The Legend of Woodstock is a Distorted Truth

This weekend marks the fortieth anniversary of the much beloved and widely worshiped “counterculture festival of peace and love” — Woodstock. According to popular belief, Woodstock was a generation-defining event that represented the best of the sixties spirit: half a million young people gathering for peaceful anti-war protest, easy sex, great rock music, mind-expanding psychedelics, and a rejection of lifeless commercialism.  But is that what Woodstock really was?

This hallowed sixties legend, like that of so many “iconic” counter cultural events, has deeply and deliberately distorted the truth. In reality, Woodstock consisted of masses of people spending several days outdoors in rain-drenched conditions without proper facilities — to the point that the vast majority of the crowd had departed before Jimi Hendrix’s famed closing performance, leaving behind a massive swath of garbage-strewn farmland. The prevalence of recreational drugs at Woodstock has become a point of humorous pride among the counterculture, but the deadly toll that the glorified drug culture exerted on that very generation is not so funny. One sixties icon after another — Hendrix, Janis Joplin, Jim Morrison, Keith Moon and John Entwistle (the Who), Bob Hite (Canned Heat), to name just some of those at Woodstock — died of drug overdoses.

Sifting through the realities and un-realities of Woodstock forty years later might seem trivial, but honoring and remembering Woodstock as a pivotal point in American history is foolish. The phrase “If you remember the Sixties, than you weren’t there,” has been repeated constantly throughout the past decades. But how can that be said about a decade that in actuality was one of the more conservative decades in recent history? The Sixties have come to be represented by hippies, rock music, and social revolution — but at the time that counterculture existed largely outside the mainstream, conservative society.

 Woodstock has become the number one example of this decade delusion. One puzzling question about Woodstock is how the organizers got so many big names to participate. This quiz may provide a clue: Which of the following Woodstock bands and singers had Billboard #1 singles during the 1960s?

1)     Jimi Hendrix
2)     The Who
3)     The Grateful Dead
4)     Carlos Santana
5)     Jefferson Airplane

Actually, none of them did. Neither did Bob Dylan. By contrast, crooner Bobby Vinton had four #1 hits, and any list of the decade’s most popular performers would include decidedly non-rockin’ chart-toppers like Herb Alpert, Dean Martin, Frank Sinatra, Louis Armstrong, Petula Clark, Conway Twitty, Henry Mancini and Andy Williams. The albums “My Fair Lady,” “West Side Story,” and “Mary Poppins” out-sold the Rolling Stones’ biggest records, while big band leader Mitch Miller sold over 20 million.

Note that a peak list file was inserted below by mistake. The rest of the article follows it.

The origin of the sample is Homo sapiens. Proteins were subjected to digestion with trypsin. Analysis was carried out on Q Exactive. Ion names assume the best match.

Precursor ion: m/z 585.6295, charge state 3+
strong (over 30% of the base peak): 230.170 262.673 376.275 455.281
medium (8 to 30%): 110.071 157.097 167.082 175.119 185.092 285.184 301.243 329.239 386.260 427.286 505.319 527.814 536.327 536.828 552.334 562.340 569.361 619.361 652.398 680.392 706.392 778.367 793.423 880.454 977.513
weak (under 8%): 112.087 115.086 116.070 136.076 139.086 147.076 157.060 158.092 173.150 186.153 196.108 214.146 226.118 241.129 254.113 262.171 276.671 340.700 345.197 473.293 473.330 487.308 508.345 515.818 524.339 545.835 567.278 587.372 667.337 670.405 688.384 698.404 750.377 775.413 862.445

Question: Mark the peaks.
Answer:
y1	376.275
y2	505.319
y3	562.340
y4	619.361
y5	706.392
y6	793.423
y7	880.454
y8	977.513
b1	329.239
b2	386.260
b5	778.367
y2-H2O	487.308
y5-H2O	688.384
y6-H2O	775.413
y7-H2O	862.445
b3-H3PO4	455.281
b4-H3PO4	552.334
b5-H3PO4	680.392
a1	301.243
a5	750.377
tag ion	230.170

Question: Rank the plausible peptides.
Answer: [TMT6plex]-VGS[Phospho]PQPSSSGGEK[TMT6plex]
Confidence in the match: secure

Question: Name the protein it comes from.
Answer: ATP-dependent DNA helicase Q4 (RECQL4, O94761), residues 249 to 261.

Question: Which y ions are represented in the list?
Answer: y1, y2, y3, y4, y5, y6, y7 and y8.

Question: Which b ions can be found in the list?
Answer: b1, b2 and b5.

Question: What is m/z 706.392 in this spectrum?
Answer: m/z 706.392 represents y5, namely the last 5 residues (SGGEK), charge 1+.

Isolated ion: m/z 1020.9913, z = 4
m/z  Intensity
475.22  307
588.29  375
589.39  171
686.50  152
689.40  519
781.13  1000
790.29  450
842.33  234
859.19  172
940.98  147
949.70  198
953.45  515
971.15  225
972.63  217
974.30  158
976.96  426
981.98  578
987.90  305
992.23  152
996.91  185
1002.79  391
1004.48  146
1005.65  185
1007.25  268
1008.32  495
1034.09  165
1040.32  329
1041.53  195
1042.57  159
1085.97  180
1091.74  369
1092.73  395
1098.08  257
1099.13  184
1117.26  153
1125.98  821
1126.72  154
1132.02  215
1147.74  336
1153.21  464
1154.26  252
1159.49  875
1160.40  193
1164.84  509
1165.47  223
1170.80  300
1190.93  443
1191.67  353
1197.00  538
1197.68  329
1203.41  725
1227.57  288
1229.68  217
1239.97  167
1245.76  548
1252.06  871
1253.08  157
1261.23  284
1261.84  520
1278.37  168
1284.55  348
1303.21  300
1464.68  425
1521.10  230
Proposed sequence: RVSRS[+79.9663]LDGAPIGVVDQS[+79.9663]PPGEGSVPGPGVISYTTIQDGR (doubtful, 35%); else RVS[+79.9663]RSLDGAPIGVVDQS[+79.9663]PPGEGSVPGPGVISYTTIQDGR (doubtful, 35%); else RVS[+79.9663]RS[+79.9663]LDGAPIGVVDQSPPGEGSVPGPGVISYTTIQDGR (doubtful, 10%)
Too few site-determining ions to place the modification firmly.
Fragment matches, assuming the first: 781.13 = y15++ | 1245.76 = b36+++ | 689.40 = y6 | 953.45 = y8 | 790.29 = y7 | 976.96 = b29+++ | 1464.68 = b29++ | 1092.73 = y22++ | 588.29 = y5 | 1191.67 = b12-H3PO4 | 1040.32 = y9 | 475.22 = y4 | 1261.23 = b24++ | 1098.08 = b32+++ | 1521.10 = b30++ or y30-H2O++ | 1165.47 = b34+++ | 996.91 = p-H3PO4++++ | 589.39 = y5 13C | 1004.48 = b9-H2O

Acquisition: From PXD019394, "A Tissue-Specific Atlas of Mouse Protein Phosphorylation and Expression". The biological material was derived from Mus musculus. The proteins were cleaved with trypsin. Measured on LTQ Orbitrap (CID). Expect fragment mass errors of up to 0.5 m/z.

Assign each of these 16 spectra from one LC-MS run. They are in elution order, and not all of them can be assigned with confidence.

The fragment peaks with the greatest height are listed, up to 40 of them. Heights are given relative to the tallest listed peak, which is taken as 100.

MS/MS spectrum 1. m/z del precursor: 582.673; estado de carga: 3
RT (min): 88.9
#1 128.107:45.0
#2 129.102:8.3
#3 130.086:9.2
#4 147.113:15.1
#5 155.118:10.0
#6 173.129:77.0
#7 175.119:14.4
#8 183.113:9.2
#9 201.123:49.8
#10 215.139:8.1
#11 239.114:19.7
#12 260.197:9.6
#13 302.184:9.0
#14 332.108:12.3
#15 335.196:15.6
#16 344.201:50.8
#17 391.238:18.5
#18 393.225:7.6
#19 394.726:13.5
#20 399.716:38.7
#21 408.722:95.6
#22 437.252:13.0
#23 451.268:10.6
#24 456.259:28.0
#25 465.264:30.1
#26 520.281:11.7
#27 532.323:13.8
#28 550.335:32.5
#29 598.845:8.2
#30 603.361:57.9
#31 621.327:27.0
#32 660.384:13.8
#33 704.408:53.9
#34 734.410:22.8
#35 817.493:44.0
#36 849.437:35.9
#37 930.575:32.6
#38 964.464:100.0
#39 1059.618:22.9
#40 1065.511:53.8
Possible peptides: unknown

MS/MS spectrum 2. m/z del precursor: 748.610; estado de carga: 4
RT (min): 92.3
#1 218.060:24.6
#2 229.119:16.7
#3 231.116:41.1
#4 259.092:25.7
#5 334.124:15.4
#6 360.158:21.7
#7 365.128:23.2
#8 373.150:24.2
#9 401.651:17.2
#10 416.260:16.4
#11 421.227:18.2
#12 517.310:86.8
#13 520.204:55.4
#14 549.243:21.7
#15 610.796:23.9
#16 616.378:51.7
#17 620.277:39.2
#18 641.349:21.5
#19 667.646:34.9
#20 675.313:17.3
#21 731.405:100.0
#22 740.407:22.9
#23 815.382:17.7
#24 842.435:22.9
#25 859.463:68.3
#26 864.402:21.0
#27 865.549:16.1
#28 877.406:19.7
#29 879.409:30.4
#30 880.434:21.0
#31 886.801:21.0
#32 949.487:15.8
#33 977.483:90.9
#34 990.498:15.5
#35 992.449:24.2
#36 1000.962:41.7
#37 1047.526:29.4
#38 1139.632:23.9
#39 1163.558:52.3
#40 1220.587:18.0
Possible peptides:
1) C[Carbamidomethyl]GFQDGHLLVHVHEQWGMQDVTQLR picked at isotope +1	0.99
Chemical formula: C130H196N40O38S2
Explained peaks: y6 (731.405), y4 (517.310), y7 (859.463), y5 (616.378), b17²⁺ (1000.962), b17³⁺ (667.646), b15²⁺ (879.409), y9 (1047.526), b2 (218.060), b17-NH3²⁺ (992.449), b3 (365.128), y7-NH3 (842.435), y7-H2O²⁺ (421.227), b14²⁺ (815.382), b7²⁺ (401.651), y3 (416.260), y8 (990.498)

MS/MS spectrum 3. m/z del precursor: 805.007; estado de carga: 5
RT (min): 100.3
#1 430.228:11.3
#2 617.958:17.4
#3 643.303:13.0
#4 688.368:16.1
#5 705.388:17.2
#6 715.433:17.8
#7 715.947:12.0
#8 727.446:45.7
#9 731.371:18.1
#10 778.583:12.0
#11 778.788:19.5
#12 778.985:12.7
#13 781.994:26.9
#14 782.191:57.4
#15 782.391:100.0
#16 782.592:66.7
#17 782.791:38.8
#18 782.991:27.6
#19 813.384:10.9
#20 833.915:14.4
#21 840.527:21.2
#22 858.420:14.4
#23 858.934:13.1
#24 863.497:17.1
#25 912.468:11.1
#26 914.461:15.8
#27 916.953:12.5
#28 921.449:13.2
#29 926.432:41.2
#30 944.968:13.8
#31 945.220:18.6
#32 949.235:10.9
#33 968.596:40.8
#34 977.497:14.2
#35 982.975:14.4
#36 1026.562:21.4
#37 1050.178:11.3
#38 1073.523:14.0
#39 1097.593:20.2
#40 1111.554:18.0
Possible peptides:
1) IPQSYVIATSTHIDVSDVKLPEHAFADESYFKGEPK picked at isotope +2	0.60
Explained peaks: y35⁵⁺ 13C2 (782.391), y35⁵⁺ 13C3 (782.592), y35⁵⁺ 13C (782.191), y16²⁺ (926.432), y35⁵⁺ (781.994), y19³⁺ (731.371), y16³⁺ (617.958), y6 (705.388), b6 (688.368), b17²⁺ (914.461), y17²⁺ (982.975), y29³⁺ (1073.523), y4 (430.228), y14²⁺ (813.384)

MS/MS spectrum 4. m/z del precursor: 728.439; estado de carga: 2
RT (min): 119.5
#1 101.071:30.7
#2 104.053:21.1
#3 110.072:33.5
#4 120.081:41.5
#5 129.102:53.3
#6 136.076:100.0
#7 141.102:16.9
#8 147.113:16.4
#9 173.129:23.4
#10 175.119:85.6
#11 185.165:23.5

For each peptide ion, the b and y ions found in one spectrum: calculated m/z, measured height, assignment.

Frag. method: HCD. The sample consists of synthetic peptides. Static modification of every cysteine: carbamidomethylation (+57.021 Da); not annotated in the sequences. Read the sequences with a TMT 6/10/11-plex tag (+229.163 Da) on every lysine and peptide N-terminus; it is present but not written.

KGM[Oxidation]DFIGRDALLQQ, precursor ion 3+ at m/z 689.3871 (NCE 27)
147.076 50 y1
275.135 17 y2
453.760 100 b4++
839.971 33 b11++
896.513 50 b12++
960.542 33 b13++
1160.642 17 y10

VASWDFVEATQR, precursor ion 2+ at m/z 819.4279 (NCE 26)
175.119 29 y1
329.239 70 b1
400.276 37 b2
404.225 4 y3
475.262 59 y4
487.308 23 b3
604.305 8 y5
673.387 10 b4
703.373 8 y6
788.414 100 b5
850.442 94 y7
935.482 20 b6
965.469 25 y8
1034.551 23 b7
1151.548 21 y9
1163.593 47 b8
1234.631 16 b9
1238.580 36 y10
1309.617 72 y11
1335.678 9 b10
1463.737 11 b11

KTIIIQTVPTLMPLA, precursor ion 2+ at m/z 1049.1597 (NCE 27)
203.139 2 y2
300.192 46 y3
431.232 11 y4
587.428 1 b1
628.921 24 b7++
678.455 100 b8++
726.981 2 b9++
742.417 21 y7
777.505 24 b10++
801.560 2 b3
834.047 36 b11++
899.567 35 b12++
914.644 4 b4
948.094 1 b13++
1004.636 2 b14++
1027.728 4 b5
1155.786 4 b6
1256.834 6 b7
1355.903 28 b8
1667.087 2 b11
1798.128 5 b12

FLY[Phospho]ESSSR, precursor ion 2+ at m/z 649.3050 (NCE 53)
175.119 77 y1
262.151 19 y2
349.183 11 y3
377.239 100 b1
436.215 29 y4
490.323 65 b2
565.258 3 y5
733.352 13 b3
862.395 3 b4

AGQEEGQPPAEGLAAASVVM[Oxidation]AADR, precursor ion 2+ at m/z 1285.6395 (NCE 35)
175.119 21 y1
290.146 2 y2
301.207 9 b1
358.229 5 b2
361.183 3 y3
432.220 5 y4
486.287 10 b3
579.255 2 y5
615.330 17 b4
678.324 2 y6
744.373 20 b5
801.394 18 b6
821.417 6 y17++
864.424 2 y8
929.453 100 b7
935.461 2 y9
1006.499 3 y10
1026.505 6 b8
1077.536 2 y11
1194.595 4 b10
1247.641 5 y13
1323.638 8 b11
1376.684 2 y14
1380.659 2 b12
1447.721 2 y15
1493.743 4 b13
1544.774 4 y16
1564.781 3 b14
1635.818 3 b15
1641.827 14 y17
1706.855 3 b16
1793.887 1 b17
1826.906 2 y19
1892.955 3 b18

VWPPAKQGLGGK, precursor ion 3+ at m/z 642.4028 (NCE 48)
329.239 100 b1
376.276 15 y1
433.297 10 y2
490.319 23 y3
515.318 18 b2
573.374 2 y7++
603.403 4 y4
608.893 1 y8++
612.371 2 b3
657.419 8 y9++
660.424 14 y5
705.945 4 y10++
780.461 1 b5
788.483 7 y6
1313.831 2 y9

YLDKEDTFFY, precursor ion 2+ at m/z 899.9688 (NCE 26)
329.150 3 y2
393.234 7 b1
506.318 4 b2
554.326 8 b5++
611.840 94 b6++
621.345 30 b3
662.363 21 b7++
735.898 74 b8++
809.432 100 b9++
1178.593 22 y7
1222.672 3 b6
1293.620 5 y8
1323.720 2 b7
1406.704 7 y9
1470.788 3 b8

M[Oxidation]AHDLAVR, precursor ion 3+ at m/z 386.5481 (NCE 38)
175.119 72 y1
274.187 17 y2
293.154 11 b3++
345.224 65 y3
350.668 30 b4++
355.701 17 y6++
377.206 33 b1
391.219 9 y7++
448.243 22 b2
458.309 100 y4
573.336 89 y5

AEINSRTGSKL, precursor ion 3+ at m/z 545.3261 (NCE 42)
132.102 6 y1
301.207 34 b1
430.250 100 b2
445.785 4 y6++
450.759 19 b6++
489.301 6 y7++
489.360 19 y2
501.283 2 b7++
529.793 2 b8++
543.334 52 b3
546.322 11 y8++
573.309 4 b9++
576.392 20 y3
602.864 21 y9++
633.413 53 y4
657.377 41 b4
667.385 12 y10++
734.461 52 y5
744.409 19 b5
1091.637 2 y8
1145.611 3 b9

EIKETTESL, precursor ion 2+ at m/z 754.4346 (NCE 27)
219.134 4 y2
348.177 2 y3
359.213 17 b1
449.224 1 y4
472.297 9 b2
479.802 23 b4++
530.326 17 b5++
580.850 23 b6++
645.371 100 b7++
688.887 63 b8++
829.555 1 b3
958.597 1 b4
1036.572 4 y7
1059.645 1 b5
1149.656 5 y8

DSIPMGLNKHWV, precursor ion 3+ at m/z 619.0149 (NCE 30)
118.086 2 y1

The bottom line is this: Woodstock performers, and rock music in general, were not nearly as popular in the sixties as we’ve been led to believe. Rock music wasn’t the music of the sixties. And Woodstock certainly didn’t lie at the center of the decade. Contrary to popular belief, America in the sixties remained an overwhelmingly conservative country, where the counterculture’s tastes — in politics, fashion, and even music – were in the minority.   

A more important story of the time, of course, was the war in Vietnam. For, while the groovy hipsters were tripping at Woodstock, other Americans were fighting to defend the people of South Vietnam from Communist invaders. These Communist forces committed countless atrocities during the war and after their victory, including their attempt to “ethnically cleanse” the country of its Chinese minority, the forced migration of the “boat people,” and the torture and brainwashing of their political opponents in “re-education camps.” The Communist North Vietnamese Army also proved instrumental in the rise of Pol Pot’s Khmer Rouge, ultimately resulting in the Cambodian genocide.

This is not how the 1960s is typically remembered, however. Ensconcing themselves in the media and in academia, counterculture activists have written their own version of history in which — surprise, surprise — the counterculture is glorified as daring, hip, freedom fighters, while Vietnam vets are portrayed as victimized dupes at best and as depraved murderers at worst.

The anniversary of Woodstock will undoubtedly engender a great deal of self-adulation by the remnants of the counterculture. It’s a good time, then, to re-evaluate their real legacy. To define the sixties by what supposedly happened at Woodstock — or, even what actually did happen — is to accept a false historical narrative, put forward by a small, radical clique that falsely portrays its own experiences as that of an entire generation.  

Furthermore, despite its anti-commercial pretenses, the event was backed by Warner Brothers. Even its name was erroneous: the town of Woodstock is 45 miles away from the festival site.